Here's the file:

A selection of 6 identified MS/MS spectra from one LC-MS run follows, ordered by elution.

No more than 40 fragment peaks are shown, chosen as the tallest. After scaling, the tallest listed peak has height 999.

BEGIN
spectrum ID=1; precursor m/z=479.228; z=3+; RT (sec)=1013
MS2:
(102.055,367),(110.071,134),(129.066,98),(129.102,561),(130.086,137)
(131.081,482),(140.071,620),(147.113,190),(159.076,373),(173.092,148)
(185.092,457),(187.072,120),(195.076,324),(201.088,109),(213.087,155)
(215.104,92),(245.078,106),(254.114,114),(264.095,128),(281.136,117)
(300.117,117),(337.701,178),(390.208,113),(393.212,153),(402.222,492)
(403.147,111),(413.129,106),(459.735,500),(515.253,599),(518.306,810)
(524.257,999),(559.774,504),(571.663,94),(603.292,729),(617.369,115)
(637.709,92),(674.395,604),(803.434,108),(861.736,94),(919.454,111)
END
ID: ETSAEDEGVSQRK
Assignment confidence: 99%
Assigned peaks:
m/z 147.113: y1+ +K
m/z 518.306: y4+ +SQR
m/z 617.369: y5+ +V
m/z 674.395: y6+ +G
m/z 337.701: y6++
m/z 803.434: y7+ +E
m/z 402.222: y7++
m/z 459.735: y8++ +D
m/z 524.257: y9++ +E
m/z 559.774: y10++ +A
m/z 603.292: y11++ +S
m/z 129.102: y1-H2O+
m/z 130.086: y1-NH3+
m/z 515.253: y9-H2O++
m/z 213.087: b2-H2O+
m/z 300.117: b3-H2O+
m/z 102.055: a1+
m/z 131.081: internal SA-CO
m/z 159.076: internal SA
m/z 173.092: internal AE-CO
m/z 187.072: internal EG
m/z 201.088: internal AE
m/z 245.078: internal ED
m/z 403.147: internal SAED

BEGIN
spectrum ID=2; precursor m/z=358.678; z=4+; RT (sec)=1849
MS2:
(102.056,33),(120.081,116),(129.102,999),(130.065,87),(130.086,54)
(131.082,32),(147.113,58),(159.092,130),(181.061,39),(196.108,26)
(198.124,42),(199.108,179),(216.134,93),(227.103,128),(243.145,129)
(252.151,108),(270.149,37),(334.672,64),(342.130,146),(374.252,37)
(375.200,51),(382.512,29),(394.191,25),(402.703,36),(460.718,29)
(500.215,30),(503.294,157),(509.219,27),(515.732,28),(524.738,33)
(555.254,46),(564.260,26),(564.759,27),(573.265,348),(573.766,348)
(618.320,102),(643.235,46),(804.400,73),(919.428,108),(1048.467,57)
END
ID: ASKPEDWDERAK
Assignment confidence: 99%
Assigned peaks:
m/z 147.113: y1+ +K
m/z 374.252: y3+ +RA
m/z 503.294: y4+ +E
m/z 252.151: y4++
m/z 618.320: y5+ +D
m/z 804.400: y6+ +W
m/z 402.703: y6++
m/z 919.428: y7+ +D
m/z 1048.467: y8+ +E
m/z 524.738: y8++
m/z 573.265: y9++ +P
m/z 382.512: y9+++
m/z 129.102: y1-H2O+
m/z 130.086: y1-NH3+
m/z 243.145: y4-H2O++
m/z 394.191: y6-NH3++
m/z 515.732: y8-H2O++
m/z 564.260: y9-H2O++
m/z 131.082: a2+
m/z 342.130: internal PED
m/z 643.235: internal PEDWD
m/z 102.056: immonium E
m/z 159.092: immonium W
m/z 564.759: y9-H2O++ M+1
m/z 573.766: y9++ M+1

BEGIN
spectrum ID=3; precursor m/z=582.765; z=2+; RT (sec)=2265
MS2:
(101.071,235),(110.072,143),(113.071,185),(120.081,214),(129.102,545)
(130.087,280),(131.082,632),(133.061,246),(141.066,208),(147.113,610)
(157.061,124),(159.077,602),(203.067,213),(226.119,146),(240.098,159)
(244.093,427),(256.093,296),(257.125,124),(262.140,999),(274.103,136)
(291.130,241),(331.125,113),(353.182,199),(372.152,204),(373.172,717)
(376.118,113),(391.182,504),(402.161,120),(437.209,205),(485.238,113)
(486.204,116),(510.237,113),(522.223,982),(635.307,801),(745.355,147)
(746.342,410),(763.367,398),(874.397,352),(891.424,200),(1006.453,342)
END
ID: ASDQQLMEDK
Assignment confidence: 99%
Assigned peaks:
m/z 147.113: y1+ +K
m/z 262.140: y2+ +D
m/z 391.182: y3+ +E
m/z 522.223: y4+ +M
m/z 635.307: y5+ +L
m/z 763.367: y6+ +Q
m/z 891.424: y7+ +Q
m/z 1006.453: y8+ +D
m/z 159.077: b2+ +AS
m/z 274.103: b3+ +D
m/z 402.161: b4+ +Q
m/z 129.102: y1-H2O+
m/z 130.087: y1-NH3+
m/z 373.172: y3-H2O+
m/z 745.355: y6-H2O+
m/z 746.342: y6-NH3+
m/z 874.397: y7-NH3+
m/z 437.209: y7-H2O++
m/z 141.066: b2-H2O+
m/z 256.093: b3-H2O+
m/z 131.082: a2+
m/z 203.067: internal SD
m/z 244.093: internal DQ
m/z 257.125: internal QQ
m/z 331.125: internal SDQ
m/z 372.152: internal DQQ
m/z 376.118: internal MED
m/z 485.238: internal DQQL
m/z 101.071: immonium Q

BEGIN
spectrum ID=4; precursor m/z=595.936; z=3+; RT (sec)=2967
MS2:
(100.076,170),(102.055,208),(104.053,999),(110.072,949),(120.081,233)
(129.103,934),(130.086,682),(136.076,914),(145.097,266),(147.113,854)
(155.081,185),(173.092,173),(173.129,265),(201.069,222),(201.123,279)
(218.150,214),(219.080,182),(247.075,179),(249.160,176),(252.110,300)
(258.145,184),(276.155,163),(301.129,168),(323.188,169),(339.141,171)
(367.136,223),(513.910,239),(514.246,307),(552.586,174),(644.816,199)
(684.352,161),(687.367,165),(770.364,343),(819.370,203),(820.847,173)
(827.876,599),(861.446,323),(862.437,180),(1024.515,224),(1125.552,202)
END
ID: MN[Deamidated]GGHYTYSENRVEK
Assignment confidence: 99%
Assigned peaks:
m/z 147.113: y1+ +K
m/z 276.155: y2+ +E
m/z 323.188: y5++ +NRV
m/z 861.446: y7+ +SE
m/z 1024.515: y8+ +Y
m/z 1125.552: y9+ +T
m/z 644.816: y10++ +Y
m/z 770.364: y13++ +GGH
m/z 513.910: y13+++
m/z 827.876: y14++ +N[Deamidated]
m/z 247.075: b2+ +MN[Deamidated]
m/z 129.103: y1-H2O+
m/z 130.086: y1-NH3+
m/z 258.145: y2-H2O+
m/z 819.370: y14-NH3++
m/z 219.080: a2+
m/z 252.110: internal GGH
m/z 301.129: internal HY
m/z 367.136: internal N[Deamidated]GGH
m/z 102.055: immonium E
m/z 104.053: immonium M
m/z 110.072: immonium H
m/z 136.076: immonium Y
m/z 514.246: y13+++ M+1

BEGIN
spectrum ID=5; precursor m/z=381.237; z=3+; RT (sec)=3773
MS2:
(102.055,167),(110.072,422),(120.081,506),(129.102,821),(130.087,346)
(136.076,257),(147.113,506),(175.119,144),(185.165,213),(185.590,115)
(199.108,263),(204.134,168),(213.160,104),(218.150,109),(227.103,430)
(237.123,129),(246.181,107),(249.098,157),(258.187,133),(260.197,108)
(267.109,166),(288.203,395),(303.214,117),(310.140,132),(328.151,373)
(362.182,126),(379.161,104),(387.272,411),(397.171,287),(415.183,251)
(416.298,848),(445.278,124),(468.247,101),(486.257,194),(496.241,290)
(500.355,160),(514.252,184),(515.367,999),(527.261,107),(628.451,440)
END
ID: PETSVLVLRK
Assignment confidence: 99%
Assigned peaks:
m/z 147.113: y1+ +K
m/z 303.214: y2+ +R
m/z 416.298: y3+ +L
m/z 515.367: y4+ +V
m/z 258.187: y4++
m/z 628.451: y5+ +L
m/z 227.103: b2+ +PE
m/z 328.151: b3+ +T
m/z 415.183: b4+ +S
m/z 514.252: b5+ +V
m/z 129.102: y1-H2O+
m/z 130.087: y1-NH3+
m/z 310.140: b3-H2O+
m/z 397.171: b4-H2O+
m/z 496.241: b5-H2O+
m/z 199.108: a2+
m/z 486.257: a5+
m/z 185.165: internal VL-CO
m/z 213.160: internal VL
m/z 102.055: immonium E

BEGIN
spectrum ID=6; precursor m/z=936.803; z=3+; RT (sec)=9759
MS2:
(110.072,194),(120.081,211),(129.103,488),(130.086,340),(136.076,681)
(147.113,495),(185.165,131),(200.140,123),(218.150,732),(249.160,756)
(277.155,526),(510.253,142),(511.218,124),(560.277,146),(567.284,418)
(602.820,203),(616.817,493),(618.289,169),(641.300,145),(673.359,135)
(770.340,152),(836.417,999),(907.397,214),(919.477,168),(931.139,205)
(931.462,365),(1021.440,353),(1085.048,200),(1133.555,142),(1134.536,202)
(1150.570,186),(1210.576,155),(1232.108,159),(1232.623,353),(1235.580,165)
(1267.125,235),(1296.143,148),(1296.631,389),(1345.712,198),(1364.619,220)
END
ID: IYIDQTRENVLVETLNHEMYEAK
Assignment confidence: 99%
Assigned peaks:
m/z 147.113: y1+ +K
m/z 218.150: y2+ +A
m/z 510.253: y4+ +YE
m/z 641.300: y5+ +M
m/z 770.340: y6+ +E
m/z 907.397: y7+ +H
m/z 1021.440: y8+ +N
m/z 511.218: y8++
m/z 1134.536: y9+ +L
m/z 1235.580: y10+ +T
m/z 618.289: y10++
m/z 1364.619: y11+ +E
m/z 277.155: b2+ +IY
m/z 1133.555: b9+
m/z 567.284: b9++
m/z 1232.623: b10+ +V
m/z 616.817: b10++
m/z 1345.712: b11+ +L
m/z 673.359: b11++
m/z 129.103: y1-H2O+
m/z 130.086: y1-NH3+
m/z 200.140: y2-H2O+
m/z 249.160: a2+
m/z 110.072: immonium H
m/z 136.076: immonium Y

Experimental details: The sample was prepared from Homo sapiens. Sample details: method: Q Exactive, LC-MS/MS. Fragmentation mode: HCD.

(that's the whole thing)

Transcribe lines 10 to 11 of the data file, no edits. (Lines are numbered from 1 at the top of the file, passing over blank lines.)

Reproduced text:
(300.117,117),(337.701,178),(390.208,113),(393.212,153),(402.222,492)
(403.147,111),(413.129,106),(459.735,500),(515.253,599),(518.306,810)